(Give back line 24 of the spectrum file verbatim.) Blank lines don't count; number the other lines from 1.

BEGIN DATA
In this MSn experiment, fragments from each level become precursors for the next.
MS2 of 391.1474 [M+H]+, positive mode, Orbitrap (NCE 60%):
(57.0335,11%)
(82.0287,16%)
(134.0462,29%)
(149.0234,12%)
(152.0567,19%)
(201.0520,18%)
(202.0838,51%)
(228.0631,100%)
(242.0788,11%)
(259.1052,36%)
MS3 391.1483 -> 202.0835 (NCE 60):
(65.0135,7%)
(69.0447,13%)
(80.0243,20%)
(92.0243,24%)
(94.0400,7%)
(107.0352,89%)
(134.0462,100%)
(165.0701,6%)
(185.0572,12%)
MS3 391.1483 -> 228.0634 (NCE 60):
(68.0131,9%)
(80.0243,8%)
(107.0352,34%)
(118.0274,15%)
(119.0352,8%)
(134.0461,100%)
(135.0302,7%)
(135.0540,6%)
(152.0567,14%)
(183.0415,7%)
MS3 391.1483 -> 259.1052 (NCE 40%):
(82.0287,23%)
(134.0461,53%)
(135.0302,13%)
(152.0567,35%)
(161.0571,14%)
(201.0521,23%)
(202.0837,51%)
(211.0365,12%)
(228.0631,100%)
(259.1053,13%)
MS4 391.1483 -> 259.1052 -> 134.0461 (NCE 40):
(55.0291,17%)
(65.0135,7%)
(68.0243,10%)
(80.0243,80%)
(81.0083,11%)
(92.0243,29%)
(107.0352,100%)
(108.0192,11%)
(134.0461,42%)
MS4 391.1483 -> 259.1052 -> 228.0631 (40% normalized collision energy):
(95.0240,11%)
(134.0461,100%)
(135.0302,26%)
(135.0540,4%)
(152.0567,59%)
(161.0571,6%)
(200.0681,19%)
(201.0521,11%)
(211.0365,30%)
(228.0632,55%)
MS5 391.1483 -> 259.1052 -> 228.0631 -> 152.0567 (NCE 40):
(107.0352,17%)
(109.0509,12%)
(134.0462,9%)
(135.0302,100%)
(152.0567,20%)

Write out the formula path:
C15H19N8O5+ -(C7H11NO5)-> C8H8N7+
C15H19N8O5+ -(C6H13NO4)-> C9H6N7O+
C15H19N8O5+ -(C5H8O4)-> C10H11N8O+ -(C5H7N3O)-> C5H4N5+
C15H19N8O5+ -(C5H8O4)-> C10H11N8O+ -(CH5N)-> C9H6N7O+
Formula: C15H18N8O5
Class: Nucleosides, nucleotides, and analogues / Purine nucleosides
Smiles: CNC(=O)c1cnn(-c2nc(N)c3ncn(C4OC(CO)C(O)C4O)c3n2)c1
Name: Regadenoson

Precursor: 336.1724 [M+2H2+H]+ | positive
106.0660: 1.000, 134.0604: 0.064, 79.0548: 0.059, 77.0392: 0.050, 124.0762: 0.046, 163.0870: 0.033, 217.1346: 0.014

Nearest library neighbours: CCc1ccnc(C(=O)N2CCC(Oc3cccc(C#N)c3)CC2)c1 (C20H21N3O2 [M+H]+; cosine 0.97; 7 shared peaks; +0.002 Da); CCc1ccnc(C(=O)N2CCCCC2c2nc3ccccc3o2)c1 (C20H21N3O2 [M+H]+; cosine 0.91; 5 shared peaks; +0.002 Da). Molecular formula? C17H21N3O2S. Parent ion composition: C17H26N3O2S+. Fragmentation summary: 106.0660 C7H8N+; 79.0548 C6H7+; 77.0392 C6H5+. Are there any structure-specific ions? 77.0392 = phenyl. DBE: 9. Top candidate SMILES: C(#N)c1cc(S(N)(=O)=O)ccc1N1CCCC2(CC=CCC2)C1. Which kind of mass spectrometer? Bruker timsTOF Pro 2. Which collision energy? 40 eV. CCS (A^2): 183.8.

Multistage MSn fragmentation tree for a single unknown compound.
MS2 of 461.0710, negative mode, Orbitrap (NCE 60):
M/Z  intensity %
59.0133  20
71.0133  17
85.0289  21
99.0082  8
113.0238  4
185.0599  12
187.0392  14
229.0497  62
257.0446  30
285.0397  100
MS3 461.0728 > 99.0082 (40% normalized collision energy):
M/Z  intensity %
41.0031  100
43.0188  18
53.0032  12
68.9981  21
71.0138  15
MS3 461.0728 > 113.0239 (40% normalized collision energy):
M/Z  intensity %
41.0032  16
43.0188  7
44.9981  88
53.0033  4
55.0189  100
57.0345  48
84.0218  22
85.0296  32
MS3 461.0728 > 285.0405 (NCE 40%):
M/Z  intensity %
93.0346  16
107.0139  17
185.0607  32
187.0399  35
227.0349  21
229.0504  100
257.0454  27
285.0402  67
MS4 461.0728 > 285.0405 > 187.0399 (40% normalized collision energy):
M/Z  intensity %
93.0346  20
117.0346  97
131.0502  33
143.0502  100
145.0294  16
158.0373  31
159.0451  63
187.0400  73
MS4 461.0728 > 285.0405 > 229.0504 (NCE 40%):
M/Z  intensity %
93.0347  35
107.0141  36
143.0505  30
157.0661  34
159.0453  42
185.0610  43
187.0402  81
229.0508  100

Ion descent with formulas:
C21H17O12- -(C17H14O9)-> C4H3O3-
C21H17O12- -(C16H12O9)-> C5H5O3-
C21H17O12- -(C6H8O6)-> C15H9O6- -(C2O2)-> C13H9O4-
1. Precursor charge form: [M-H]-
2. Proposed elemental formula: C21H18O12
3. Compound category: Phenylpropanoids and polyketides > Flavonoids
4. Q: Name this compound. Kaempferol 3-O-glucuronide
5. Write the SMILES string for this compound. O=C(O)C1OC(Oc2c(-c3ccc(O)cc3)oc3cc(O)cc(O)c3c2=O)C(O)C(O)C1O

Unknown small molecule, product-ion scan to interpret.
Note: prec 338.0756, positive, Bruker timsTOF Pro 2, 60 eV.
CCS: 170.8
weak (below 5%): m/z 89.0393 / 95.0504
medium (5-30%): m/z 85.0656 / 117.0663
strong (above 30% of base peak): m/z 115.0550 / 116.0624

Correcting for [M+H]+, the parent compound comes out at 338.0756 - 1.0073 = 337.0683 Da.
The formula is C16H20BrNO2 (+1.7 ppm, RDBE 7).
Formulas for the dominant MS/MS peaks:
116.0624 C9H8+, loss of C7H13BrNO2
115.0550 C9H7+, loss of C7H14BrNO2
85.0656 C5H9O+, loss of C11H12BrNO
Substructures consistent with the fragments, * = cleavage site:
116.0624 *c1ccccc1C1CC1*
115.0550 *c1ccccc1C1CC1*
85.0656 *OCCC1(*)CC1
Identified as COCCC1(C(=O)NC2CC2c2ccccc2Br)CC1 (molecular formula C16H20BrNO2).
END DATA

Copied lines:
(68.0131,9%)